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092 MICROVASCULAR OBSTRUCTION AND INTRAMYOCARDIAL HAEMORRHAGE INFLUENCES INFARCT ZONE CONTRACTILE RECOVERY IN REPERFUSED ACUTE MYOCARDIAL INFARCTION
  1. A Kidambi,
  2. A N Mather,
  3. M Motwani,
  4. P Swoboda,
  5. A Uddin,
  6. J P Greenwood,
  7. S Plein
  1. University of Leeds

    Abstract

    Introduction Following acute myocardial infarction (AMI), microvascular obstruction (MO) and intramyocardial haemorrhage (IMH) adversely affect left ventricular (LV) remodelling and prognosis independently of infarct size. The mechanisms by which MO and IMH affect LV remodelling are poorly understood. We aimed to investigate how MO and IMH influence regional contractile function and contractile recovery in patients with reperfused AMI. We measured infarcted and remote myocardial strain at four time points post-AMI, stratified by presence of MO and IMH.

    Table 1

    Methods Thirty-nine patients underwent cardiovascular magnetic resonance (CMR) on a 1.5 T system with T2-weighted and T2* imaging, late gadolinium enhancement (LGE) and myocardial tagging at 2, 7, 30 and 90 days following primary percutaneous coronary intervention for AMI. Slice geometry and positioning was identical between sequences. LGE images were used to identify the infarct zone and MO. A hypointense core on both T2-weighted and T2* images was used to define IMH. Circumferential Lagrangian strain was measured at endocardial, mid-myocardial and epicardial layers through the infarct and remote zones.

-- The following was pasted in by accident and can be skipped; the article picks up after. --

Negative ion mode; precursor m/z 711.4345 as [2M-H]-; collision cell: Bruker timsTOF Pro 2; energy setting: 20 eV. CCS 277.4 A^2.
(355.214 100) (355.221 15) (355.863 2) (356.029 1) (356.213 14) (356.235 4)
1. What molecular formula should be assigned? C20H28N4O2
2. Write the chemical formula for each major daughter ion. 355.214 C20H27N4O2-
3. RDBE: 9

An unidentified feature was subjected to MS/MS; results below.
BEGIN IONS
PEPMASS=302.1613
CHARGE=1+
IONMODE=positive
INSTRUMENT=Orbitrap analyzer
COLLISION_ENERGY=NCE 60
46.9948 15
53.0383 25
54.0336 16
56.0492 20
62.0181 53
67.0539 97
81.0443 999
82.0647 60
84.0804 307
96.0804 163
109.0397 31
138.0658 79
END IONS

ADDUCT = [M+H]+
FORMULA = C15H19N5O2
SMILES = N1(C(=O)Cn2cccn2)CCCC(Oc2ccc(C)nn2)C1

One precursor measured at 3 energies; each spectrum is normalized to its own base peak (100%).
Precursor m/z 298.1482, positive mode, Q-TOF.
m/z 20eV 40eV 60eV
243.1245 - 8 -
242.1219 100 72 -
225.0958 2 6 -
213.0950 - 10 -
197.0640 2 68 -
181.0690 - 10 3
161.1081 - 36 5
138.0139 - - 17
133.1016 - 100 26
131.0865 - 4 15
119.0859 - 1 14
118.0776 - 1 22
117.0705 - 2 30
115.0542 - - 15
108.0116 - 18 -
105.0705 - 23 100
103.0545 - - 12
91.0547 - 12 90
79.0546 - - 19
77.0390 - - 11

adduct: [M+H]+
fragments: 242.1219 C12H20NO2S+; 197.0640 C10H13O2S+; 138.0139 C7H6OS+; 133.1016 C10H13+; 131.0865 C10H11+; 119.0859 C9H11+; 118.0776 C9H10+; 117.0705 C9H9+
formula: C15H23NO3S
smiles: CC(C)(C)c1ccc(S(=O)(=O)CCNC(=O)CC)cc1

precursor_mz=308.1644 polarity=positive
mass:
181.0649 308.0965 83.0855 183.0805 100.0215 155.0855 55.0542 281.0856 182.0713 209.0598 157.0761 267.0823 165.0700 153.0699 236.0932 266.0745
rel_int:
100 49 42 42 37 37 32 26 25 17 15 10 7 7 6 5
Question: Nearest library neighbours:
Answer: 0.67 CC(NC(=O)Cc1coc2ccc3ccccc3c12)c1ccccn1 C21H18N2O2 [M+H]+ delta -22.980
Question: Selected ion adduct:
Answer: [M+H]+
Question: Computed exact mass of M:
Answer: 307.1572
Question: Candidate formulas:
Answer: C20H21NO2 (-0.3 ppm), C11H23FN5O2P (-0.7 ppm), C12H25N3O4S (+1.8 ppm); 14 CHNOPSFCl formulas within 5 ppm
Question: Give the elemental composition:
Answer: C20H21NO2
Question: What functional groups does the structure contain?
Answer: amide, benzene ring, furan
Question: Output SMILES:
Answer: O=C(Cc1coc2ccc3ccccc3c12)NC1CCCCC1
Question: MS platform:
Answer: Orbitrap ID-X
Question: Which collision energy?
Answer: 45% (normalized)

Results Patient characteristics were similar between those with and without MO or IMH (table 1). The infarct zone demonstrated recovery of strain with time (p≤0.01, figure 1). Epicardial strain recovered over time in the presence of MO with IMH and without IMH, (p=0.03, p<0.01 respectively), but mid-myocardial or endocardial strain did not (mid-myocardium: p=0.05, p=0.12; endocardium: p=0.27, p=0.05). By day 90, infarcts with MO had more attenuated strain than those without (p<0.01); those with IMH were attenuated further (p<0.01). Remote myocardial strain was similar across groups at all time points, regardless of infarct characteristics (p>0.2 for all, figure 1). Infarct transmural extent did not correlate with strain values (p>0.05 at each time point). Multivariable regression showed MO and IMH to be independently associated with attenuated strain (p=0.004, p=0.011).

    Conclusions Contractile function improves within the infarct zone following reperfusion with or without the presence of MO or IMH. This contractile recovery is diminished in the presence of MO, and further in the presence of IMH. MO and IMH are greater independent predictors of infarct zone contractile recovery than transmural extent of infarction.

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